I’m going to use the Psi-punk Trait Ladder from now on to describe various levels of growth and achievement. It’s a handy way to convey information and can be fairly easily ported into other systems with little to no conversion. That trait ladder is:
Every new hero starts their HeroTube channel at a level of Abysmal (-3). They essentially have no subscribers and no ability to monetize their channel. After posting a few videos, they move up to Poor (-2). After that, they need to put forth some effort to grow their subs.
Smartphone footage is only good enough to carry a hero through Mediocre (-1). To have even a hope of breaking into the Fair (+0) range, they need a GoHero or other, better quality option. GoHero can help a channel reach Great (+2) at best.
Figuring out a way to get dedicated footage is important for growth. Hiring a sidekick or dedicating a team member to filming the action can help growh the channel up to Wonderful (+4). After that, heroes nee to invest in professional-level editing to add special effects and such. To reach Extraordinary (+6) or Astonishing (+7 levels, a hero needs to have a professional editor and some well-developed scripts, collaborations, etc.
HeroTube pays content creators based on their channel’s level, which is an abstract way to look at their subscriber and Like counts. Each month, or every four Time Units, the service pays creators. Unlike with Supr, there is no way to get an early payout.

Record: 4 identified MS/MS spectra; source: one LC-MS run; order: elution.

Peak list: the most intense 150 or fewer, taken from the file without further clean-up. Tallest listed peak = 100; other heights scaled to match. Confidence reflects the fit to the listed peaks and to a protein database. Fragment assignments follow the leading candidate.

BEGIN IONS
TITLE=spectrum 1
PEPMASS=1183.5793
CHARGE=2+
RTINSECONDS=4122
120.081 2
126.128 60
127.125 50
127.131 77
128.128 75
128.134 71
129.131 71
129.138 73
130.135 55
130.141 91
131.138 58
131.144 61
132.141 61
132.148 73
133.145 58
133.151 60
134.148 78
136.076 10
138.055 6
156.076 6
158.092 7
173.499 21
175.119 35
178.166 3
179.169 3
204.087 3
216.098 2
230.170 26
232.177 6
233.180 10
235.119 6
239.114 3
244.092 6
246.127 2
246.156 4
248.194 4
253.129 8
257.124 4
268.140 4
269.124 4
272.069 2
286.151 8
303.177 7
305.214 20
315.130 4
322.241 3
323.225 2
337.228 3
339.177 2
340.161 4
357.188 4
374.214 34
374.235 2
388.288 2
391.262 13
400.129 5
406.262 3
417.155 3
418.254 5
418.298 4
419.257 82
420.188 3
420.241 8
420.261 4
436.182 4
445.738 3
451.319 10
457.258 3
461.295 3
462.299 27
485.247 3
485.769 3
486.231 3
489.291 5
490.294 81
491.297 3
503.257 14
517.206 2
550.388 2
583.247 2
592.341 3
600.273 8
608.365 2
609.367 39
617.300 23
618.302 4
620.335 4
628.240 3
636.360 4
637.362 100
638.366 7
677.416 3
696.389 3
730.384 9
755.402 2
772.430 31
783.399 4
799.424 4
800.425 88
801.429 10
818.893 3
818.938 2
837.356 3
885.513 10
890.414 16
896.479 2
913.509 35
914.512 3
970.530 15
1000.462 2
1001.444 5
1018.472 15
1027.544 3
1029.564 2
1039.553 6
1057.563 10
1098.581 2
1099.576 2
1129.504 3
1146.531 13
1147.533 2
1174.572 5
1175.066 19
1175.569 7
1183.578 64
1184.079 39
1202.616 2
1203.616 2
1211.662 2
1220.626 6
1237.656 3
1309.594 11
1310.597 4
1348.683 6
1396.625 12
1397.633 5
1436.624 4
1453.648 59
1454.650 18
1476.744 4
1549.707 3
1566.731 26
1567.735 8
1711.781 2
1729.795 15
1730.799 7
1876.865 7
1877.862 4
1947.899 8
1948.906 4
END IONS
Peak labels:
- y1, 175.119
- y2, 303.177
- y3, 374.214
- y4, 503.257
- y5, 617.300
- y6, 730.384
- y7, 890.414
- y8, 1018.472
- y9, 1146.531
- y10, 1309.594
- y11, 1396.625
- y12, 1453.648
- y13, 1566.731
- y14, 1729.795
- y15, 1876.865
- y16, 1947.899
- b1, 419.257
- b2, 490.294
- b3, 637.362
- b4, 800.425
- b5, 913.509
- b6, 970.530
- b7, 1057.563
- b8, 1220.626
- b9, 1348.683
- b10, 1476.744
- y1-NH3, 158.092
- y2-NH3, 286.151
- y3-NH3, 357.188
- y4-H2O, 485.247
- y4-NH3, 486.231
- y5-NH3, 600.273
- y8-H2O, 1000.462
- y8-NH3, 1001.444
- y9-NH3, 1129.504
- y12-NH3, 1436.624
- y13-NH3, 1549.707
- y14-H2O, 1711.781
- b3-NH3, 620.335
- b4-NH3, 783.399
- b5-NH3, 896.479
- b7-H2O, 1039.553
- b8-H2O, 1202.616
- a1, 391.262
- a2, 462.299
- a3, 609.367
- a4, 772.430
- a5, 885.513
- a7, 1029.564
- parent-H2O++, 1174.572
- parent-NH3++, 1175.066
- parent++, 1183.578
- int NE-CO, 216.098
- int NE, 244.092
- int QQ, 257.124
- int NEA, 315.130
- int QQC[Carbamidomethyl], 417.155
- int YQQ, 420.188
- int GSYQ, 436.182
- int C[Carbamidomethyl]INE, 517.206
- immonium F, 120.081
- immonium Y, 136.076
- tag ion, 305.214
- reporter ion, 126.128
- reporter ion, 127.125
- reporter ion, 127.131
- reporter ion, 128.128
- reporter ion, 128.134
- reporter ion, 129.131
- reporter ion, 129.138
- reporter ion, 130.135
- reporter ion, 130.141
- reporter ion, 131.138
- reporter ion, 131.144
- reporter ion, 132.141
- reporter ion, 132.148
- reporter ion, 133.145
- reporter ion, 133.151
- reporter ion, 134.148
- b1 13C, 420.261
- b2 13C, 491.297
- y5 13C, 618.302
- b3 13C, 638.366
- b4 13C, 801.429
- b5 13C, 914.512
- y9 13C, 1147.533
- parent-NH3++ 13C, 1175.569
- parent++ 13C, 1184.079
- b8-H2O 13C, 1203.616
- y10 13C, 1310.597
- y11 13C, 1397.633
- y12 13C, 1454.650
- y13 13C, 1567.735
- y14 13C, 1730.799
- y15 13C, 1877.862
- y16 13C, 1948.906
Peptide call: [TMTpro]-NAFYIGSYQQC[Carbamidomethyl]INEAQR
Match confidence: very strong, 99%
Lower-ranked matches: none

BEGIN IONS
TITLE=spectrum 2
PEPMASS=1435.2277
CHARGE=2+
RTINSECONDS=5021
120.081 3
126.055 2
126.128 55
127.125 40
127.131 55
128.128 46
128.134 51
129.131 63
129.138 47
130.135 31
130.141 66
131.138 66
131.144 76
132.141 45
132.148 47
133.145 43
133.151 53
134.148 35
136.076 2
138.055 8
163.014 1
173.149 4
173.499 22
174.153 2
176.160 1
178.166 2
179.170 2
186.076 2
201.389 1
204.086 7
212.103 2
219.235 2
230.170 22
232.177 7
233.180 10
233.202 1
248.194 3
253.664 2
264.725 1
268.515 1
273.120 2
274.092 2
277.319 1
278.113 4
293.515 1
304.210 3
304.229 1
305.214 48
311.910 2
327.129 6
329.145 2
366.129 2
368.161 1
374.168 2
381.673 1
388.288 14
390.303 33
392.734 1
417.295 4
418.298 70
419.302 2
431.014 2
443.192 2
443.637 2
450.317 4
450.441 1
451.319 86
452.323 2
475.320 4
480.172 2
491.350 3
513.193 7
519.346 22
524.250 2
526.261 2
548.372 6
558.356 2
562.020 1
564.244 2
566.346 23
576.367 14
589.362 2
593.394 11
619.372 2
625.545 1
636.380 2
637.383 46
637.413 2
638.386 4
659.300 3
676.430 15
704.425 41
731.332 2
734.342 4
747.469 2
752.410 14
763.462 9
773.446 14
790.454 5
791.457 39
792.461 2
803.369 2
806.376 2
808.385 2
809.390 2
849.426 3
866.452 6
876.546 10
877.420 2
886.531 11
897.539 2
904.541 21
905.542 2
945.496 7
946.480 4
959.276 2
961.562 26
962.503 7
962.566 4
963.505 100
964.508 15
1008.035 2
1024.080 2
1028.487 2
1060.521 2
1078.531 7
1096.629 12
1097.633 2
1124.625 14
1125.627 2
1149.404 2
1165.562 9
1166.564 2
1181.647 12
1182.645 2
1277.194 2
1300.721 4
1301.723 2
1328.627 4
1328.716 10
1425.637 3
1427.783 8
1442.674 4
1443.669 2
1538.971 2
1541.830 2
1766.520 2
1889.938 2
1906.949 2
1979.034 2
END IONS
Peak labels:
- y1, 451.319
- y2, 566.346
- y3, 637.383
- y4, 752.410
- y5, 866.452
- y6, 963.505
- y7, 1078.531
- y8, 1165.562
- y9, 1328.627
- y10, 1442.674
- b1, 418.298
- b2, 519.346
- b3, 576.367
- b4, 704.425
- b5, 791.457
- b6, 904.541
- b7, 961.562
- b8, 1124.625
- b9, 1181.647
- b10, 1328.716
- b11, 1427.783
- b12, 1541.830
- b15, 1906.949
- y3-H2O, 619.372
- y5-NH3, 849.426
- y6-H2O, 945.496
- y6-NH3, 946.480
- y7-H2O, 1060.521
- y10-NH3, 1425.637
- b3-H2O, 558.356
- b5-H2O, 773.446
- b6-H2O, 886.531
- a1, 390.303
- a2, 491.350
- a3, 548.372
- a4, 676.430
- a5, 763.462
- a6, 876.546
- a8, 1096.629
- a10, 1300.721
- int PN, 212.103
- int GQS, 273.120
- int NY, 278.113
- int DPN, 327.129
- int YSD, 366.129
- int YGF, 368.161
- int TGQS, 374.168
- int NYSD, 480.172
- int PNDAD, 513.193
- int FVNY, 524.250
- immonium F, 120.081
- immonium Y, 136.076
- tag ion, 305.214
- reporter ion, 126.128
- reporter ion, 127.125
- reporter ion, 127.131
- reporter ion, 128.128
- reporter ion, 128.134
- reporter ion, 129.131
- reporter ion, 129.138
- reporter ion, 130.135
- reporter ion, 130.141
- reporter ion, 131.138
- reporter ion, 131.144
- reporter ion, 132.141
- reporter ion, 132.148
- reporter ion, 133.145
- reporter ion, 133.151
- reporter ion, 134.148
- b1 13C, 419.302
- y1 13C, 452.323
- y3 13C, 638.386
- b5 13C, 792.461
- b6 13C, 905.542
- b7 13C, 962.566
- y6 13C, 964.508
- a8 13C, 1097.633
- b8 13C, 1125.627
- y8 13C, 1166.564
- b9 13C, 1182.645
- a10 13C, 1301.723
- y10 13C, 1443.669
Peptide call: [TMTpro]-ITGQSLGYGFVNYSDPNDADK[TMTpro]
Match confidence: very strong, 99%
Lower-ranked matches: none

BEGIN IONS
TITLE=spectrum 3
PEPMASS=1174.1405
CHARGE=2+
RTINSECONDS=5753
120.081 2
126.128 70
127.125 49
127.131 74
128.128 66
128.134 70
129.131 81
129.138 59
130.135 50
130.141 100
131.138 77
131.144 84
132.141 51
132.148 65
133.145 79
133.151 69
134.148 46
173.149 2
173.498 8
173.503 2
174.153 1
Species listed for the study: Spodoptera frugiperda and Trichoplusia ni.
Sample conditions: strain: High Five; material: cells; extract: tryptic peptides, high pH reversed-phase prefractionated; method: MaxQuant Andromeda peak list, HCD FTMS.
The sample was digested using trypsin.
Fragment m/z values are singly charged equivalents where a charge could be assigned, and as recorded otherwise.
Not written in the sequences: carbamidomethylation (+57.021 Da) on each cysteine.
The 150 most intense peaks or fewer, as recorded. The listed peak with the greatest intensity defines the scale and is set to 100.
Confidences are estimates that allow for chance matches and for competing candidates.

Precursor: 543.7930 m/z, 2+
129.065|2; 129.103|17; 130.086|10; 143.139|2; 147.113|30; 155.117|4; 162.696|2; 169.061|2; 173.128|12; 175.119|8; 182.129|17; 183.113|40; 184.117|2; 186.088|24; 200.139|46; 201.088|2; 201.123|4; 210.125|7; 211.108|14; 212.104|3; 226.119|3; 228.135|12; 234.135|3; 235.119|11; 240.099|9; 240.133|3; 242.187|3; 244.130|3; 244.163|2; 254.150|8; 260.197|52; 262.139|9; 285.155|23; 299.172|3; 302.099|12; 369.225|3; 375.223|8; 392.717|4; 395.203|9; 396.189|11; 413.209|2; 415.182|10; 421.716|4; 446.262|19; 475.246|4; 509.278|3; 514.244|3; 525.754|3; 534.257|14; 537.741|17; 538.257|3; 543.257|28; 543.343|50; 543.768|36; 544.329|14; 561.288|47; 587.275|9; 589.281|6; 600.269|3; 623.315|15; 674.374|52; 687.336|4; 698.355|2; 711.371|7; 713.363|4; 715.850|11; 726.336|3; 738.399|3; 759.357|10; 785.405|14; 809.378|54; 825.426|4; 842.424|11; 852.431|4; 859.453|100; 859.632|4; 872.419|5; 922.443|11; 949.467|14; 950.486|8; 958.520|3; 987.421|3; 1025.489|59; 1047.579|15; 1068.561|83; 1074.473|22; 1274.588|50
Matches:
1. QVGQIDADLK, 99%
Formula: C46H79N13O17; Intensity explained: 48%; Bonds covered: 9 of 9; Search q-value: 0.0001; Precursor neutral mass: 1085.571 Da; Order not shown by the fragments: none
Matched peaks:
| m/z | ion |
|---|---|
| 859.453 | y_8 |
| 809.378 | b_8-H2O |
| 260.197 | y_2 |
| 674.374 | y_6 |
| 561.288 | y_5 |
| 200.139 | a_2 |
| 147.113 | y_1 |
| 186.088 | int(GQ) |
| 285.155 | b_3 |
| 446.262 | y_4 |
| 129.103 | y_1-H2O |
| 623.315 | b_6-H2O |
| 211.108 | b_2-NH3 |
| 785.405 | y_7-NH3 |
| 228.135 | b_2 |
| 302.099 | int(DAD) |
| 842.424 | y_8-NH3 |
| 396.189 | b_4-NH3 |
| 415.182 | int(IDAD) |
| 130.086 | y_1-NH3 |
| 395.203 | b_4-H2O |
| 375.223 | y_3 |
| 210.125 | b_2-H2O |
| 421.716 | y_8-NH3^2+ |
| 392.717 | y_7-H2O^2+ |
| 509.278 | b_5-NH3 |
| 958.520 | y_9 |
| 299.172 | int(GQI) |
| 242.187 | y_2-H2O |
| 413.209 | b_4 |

The payout is equal to Channel Level -3 per month. For example, a Fair (+0) channel receives Abysmal  Wealth per month. An Astonishing (+7) channel receives Wonderful ]64] Wealth per month. Teams of heroes may need to split that Wealth. Channels at Mediocre (=1) and below aren’t able to monetize and therefore don’t receive any monthly payout from HeroTube.
Affiliate Links and Sponsors
Heroes can earn additional income by setting up affiliate links and sponsors.
Affiliate Links can be added to any channel, but the payout usually isn’t great unless the channel has a lot of subscribers. In real-world terms, the conversion rate is only about 1% so it takes a lot of subs to really make a difference. I haven’t worked out a good algorithm for determining the income level for this yet.
Sponsors require at least a Channel Level of Great (+2). They’re not willing to work with you unless you’ve already established yourself as a Somebody. Some Sponsors reward you with better gear, some reward you with miscellaneous hero tools, and some pay you cash. In return, they may want you to wear their clothes, give a shout-out on your channel, and occasionally do a sponsored advertisement or review.
It’s important to get the right sponsor for your hero type. A dark hero wouldn’t want a sponsor who insists that they wear branded clothing because it really doesn’t fit the hero’s style. Subs are fickle and will leave a channel if they think the hero is selling out too much.